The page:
The transport of virus-laden aerosols from a host to a susceptible person is governed by complex turbulent airflow and physics related to breathing, coughing and sneezing, mechanical and passive ventilation, thermal buoyancy effects, surface deposition, masks, and air filtration. In this paper, we study the infection risk via airborne transmission on an urban bus using unsteady Reynolds-averaged Navier–Stokes equations and a passive-scalar model of the virus-laden aerosol concentration. Results from these simulations are directly compared to the widely used well-mixed model and show significant differences in the concentration field and number of inhaled particles. Specifically, in the limit of low mechanical ventilation rates, the well-mixed model will overpredict the concentration far from the infected passenger and substantially underpredict the concentration near the infected passenger. The results reported herein also apply to other enclosed spaces.

## I. INTRODUCTION

Accurately predicting the transmission of airborne diseases is critical for assessing the associated risk to individuals and to inform decision making with regard to societal controls. For example, it is now recognized that airborne transmission is the dominant transmission mode of SARS-CoV-2 (Zhang *et al.*, 2020), which is responsible for the COVID-19 pandemic. The majority of so-called “super-spreading” events during the COVID-19 pandemic has taken place in indoor settings with poor ventilation (see, e.g., Setti *et al.*, 2020; Shen *et al.*, 2020; Morawska *et al.*, 2020; and Miller *et al.*, 2020). The precise infectious dose an individual would be exposed to in a given setting depends on the turbulent nature of the airflow that carries the virus from one person to another and the various factors that contribute to the underlying fluid dynamics.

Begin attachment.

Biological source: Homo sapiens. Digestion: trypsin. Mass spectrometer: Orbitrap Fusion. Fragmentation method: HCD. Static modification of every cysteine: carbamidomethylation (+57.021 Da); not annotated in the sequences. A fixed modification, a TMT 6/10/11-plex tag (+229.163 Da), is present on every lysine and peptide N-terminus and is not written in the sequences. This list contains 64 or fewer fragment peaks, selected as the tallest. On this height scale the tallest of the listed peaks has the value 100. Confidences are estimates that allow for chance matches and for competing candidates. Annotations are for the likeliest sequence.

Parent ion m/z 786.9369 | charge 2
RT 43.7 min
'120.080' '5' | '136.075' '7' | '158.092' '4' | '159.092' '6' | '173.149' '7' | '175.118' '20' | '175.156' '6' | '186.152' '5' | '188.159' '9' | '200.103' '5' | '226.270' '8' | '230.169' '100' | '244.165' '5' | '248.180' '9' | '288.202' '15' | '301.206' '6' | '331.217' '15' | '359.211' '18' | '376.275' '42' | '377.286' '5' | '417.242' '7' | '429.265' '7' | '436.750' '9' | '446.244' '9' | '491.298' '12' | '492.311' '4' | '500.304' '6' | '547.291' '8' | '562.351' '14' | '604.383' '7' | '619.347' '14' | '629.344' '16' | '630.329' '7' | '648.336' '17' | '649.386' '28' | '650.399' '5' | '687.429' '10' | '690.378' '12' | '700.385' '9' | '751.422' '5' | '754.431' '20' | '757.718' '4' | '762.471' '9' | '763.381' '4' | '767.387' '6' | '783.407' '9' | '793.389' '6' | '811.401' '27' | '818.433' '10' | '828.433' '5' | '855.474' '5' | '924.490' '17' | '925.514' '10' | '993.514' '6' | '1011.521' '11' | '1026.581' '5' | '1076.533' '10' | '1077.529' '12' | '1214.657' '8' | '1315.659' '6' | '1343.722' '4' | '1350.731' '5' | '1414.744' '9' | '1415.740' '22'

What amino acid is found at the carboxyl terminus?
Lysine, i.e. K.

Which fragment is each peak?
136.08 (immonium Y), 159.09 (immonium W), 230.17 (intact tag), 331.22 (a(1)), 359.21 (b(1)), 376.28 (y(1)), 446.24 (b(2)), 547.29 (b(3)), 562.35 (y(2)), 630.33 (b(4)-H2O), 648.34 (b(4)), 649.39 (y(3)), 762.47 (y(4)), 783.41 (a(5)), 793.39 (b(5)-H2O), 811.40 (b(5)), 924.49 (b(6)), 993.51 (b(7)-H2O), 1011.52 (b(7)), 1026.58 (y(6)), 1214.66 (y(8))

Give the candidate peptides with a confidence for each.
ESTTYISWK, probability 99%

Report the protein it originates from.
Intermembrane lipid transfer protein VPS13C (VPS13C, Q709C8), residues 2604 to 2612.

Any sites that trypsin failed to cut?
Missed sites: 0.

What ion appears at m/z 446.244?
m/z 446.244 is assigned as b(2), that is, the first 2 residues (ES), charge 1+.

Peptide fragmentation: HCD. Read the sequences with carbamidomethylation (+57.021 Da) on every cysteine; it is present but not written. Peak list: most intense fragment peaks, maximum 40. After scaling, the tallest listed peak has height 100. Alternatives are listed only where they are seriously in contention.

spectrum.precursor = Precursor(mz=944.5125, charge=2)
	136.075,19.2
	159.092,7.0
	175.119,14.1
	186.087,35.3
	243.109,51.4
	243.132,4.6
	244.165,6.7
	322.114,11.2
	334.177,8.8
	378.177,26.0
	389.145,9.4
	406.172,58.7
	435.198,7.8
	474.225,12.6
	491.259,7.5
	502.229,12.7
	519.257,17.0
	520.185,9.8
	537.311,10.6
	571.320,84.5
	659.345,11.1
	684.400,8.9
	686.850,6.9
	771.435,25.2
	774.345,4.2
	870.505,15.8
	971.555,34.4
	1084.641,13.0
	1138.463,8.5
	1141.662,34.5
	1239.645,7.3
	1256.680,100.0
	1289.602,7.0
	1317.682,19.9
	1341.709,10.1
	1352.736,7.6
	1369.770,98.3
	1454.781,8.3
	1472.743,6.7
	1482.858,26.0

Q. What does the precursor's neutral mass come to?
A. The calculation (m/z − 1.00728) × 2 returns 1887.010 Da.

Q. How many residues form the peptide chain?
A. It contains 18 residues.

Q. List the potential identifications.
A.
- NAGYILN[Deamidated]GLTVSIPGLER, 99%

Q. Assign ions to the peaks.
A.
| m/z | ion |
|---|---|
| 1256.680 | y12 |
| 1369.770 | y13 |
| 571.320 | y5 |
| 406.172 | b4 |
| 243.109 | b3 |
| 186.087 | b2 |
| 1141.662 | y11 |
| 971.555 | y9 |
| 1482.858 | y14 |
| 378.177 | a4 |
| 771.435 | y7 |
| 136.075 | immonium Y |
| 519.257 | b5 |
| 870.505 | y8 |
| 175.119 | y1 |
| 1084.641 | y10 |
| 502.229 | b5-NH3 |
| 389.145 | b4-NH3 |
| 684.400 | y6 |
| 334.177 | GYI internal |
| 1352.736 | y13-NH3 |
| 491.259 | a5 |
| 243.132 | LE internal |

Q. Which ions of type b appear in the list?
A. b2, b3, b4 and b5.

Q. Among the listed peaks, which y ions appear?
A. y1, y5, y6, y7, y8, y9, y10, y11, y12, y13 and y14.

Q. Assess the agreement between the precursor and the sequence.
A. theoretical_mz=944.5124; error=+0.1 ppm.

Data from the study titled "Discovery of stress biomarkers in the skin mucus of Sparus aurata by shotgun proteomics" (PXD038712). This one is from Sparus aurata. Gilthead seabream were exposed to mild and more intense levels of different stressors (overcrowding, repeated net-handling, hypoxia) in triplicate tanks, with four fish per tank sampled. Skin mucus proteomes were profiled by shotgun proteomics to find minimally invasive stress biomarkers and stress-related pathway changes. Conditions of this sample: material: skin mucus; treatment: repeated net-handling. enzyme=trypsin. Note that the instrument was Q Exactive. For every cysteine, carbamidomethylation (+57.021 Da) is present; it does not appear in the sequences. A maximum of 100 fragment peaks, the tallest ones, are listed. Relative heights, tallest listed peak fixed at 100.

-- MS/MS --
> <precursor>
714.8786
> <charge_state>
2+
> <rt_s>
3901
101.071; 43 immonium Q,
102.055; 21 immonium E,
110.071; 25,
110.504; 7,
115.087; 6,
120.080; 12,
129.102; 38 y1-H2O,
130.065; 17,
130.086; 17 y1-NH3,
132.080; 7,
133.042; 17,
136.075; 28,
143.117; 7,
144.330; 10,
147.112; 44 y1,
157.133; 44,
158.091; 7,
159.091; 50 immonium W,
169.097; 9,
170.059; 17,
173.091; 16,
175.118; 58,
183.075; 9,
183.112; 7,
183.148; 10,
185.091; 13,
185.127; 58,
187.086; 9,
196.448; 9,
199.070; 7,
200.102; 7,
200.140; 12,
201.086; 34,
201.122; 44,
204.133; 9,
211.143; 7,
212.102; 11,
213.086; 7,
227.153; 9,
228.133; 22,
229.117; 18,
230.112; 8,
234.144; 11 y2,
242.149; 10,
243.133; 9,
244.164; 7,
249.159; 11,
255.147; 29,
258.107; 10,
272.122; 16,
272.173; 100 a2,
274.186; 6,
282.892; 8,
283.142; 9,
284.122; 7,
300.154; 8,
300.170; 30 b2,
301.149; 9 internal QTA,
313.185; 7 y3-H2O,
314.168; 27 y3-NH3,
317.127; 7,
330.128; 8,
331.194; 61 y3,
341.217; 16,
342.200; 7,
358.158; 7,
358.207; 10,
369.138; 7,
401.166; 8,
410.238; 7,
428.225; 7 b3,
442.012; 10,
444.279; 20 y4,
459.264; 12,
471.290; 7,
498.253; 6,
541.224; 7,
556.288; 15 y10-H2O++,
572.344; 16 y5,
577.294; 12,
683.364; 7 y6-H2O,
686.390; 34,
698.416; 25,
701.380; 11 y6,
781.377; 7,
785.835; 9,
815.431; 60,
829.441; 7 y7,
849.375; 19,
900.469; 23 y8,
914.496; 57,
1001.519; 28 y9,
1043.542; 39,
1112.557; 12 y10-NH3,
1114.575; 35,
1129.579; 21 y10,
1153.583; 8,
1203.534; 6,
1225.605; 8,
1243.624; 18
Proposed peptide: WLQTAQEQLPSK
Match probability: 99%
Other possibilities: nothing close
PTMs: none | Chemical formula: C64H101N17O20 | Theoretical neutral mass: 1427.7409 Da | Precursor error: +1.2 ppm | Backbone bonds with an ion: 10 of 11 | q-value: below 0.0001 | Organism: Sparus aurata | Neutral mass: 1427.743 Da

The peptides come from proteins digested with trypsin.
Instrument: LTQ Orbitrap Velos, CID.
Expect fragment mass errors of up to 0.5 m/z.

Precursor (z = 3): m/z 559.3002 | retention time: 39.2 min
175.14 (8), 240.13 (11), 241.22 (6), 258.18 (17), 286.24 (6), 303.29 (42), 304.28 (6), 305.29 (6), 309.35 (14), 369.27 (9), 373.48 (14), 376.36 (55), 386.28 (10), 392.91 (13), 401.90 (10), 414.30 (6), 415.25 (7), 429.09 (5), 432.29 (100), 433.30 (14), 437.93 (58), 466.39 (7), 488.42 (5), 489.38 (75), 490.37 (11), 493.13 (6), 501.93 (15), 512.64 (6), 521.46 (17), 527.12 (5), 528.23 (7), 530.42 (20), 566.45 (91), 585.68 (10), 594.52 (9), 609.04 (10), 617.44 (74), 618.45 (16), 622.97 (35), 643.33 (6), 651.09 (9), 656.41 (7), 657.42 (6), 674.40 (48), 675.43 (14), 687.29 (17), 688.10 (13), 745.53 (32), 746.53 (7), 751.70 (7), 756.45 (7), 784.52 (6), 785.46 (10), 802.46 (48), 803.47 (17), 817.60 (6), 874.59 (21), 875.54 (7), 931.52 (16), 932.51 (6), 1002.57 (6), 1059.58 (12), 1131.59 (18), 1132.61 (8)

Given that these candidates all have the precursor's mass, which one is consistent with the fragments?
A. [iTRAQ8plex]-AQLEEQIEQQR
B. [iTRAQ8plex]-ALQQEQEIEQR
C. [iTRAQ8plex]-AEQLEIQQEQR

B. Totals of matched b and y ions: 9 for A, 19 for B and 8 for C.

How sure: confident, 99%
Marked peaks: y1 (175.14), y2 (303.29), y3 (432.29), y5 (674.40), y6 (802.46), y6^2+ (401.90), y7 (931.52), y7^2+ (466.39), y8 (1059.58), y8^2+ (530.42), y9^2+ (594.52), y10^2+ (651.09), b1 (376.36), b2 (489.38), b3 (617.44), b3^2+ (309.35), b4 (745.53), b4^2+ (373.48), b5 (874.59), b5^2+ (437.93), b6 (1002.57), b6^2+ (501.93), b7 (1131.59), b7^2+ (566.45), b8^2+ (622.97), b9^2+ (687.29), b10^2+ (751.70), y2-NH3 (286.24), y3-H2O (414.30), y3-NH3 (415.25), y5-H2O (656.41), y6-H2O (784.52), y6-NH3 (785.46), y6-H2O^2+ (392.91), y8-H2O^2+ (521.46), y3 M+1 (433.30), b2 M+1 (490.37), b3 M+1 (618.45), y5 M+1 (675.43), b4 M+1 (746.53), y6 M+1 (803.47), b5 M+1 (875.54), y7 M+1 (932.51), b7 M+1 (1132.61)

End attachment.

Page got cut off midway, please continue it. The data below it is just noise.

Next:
Due to its simplicity, the well-mixed model (Riley *et al.*, 1978 and Miller *et al.*, 2020) remains the predominant tool to predict transmission for risk assessment. It is based primarily on the assumption that the concentration in an enclosed space is spatially uniform such that an ordinary-differential equation can be written as a balance of the generation rate due to infected persons and the destruction due to causes such as natural decay of infectivity, removal due to ventilation, filtration, or deposition. Miller *et al.* (2020) and Bazant and Bush (2021) used the well-mixed model to analyze transmission for indoor spaces and included data from superspreading events that have occurred throughout the COVID-19 pandemic. However, indoor spaces are rarely well mixed, and developing simple models for predicting exposure to virus-laden aerosols under realistic settings remains challenging.

Computational fluid dynamics (CFD) is increasingly being used to study the detailed flow physics of airborne diseases. Talaat *et al.* (2021) used steady Reynolds-Average Navier–Stokes (RANS) simulations to predict the flow field in the cabin of a Boeing 737 airplane to assess mitigation and safety of air travel. Several recent papers presented detailed analyses of the flow physics of a cough using direct numerical simulation (Fabregat *et al.*, 2021; Monroe *et al.*, 2021 and Liu *et al.*, 2021). Dbouk and Drikakis (2021); (2020) used Eulerian–Lagrangian particle tracking to study the physics of coughing, effectiveness of face masks, and transmission risk in an elevator. While detailed studies using RANS or large-eddy simulation (LES) are able to predict the complex flow and pathways of virus-laden aerosols, it is not practical to simulate all indoor spaces and airflow or occupancy arrangements.